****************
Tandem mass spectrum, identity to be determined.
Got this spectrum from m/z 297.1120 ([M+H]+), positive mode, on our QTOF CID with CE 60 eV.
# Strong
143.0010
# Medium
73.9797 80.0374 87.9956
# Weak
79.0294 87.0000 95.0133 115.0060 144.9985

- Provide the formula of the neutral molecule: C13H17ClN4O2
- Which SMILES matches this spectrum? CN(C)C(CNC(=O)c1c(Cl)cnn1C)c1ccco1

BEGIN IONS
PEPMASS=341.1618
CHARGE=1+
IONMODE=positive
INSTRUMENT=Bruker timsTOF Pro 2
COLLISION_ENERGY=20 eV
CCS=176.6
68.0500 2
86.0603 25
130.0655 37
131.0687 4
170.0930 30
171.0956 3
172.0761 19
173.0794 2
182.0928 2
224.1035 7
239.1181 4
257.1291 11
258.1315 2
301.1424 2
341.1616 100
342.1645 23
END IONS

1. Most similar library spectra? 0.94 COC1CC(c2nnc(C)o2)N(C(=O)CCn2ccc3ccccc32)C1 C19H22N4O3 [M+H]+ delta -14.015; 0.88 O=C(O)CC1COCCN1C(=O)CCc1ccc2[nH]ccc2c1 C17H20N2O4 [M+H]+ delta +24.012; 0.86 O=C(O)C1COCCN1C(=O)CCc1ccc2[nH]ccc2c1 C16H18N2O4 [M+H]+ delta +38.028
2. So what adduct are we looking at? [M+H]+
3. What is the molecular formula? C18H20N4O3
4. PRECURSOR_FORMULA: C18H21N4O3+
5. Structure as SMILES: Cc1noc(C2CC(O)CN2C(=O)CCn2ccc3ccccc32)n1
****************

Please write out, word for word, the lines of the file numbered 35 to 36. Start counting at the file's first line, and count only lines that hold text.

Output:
1. Most similar library spectra? 0.94 COC1CC(c2nnc(C)o2)N(C(=O)CCn2ccc3ccccc32)C1 C19H22N4O3 [M+H]+ delta -14.015; 0.88 O=C(O)CC1COCCN1C(=O)CCc1ccc2[nH]ccc2c1 C17H20N2O4 [M+H]+ delta +24.012; 0.86 O=C(O)C1COCCN1C(=O)CCc1ccc2[nH]ccc2c1 C16H18N2O4 [M+H]+ delta +38.028
2. So what adduct are we looking at? [M+H]+